I like to get small. No, not like that. I mean that in the midst of the sensory onslaught that is modern entertainment, I really enjoy stories that concentrate on small groups of people, with more personal concerns, less universal stakes. This is not, generally, what Marvel does. Marvel goes for the big bang, for the city destroying, skyscraper blasting, universe changing, infinity war that leaves the brain a mushy jelly in the skull dish. Marvel-fatigue is a real thing. Not a bit of that will matter if they keep coming out with movies as focused and as funny as Ant-Man.
Ant-Man is another Marvel movie based on a relatively unknown character. Yes, Ant-Man (Hank Pym) in the comics did actually form the Avengers and was the scientist who built Ultron, but he never received the billing some of the other characters did. Maybe that’s because his power was making himself really, really small. In fact, this movie isn’t even about that Ant-Man. Instead it’s about one of Pym’s proteges, Scott Lang, who inherits Pym’s powers and title. All of this is background to the character, but not particularly important to this movie, which is great. At it’s core Ant-Man is a heist movie. It’s a really good heist movie. It’s the Ocean’s 11 of Marvel movies, and that is a spectacular thing.
The plot of the film revolves around Scott Lang (Paul Rudd) who is a recently released convict specializing in burglary. He has a daughter he’s not allowed to see and has trouble holding down a legitimate job (at Baskin Robbins in a hilarious scene). When he calculates that it’s going to take over a year to earn enough money to see his daughter again, he agrees to one last heist with his crew–played amazingly by Michael PeÃ±a, T.I., and David Dastmalchian. Predictably, the aftermath of the heist goes somewhat awry, ending up with Scott wearing a suit giving him the ability to shrink to the size of an Ant.
The suit is the property of famed scientist Hank Pym (Michael Douglas) who enlists Lang to help him steal similar technology from his former company so that it won’t be used for evil. The company is no longer in his control, but is instead run by his daughter Hope (Evangeline Lily) and his former protege, Darren Cross (Corey Stoll). There’s a ton of great training scenes, wonderful (not over-the-top) effects, and once the heist begins, there’s hardly time to draw breath. It’s an action packed, wonderfully made film.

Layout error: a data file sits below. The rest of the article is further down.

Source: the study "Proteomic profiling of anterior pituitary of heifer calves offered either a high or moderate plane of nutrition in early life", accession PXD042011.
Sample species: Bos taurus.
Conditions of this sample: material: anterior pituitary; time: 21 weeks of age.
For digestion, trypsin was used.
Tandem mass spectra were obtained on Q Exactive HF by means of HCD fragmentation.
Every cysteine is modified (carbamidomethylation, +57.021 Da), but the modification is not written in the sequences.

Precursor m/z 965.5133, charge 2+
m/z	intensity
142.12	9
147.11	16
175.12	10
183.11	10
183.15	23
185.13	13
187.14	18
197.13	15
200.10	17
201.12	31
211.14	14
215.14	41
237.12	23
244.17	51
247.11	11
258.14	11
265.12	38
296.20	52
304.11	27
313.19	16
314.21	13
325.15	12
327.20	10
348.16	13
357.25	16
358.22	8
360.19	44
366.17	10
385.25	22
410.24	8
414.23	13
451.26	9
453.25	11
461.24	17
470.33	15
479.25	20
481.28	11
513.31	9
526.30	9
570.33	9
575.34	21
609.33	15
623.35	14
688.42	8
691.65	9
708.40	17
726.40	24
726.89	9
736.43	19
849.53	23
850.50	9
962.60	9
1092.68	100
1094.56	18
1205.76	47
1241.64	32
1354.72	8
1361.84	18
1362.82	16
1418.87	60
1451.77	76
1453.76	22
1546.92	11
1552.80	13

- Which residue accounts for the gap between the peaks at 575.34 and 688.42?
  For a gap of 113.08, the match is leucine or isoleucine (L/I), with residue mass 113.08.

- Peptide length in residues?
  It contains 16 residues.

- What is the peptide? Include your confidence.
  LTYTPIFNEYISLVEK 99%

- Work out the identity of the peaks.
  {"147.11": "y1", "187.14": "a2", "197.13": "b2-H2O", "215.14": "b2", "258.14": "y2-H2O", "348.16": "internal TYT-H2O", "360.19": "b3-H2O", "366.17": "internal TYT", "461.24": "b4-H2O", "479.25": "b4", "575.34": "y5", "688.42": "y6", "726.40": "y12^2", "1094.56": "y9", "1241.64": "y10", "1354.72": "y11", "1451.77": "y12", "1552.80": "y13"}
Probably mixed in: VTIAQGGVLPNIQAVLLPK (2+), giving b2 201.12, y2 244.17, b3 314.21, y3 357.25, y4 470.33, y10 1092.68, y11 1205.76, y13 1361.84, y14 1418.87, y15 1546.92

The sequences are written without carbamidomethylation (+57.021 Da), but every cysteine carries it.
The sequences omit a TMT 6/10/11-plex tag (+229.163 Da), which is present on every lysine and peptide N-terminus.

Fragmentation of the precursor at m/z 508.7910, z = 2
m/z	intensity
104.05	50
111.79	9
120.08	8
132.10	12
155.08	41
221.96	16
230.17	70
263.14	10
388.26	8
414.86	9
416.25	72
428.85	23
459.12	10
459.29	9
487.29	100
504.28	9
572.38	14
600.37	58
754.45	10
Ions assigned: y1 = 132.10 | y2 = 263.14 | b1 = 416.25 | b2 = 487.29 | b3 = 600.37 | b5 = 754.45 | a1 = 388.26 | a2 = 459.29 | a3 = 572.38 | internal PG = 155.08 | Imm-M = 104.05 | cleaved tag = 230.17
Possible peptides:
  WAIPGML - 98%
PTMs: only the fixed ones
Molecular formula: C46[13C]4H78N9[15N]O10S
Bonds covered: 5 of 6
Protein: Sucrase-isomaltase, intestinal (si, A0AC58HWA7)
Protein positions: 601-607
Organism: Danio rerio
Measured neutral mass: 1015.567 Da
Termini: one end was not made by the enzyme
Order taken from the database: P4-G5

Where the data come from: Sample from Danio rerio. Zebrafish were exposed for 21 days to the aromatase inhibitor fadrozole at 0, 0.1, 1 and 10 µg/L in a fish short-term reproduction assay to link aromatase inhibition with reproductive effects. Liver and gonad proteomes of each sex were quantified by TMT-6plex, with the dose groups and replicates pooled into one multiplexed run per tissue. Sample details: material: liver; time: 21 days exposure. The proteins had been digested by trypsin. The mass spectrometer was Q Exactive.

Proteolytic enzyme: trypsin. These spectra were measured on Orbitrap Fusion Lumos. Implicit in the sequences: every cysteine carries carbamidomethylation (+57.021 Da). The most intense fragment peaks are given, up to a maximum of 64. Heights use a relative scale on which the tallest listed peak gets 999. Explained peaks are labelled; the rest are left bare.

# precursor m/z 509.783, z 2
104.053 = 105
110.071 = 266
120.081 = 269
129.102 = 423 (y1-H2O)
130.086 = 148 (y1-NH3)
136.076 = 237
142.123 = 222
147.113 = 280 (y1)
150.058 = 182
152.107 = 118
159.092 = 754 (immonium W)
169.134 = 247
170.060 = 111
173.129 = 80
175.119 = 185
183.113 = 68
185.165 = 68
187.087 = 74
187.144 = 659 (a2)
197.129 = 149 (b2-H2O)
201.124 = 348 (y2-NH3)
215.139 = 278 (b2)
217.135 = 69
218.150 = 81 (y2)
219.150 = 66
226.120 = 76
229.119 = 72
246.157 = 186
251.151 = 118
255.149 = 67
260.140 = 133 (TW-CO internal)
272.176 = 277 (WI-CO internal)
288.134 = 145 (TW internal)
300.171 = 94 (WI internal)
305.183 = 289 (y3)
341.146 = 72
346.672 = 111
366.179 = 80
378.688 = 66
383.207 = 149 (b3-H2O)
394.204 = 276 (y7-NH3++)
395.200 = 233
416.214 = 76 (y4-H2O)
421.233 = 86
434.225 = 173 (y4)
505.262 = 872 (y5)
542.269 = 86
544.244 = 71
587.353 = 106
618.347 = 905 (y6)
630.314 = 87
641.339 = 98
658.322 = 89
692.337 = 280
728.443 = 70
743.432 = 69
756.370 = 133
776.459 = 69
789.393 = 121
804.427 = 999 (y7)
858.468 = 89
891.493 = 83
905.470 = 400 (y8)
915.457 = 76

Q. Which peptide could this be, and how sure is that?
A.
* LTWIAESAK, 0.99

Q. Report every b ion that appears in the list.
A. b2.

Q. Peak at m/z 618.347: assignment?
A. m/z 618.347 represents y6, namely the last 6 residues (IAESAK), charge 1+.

CGI is almost never as effective as practical effects are on a macro level, so after seeing Ant-Man the key must be the scale. Since we can’t imagine what the world looks like from the perspective of an ant (or smaller as you’ll see later in the film), the effects work really, really well. They don’t feel hokey, or animated, and they add a lot to the movie. Seeing it in IMAX 3D (something I do not normally do) made it feel all the more engrossing and is definitely something to do, if you can.
The effects and story aside, this movie is comic gold. There’s not been a funnier Marvel movie and there are few comedies released this summer that have so many laugh out loud moments. Paul Rudd is typically hilarious; his deadpan reactions to outlandish situations, his every-man humor while doing crazy things (like raiding Avenger’s HQ in a particularly funny scene), and his smirking–yet endearing–sarcasm, just make him a delight to watch for two hours. It’s a role that he really owns, and he makes an incredibly good relatively relateable superhero. The exchanges between Rudd and Douglas are fantastic, and Stoll plays a great villain, slowly losing his sanity along the way.
That being said, all the biscuits go to Michael PeÃ±a who absolutely steals the show. Though his part as Luis is relatively minor, every time he’s on the screen is like watching the world’s funniest joke. There’s a conceit in this movie where he’ll set up a job by telling a super convoluted story, and they’ll show the action while dubbing all the dialogue with PeÃ±a’s voice (ala Drunk History) and it’s the best. Every scene with Luis is the best scene in the movie.
Ant-Man was originally supposed to be directed by Edgar Wright of Shaun of the Dead, Hot Fuzz, and The World’s End fame. Behind-the-scenes things happened, he dropped out and was replaced by comic director Peyton Reed. Whatever combination of work Wright and Reed did on the script and on the movie, it is as close to a comedic masterpiece as any comic book movie this side of Deadpool is ever going to be. The action is great, the effects are great, the story is engaging, the actors hit every note, and the comedy was downright, gut-busting incredible. The entire package is there.
If you we’re out on Marvel movies, do yourself a favor and get back into this one. You’ll be doing yourself no small favor.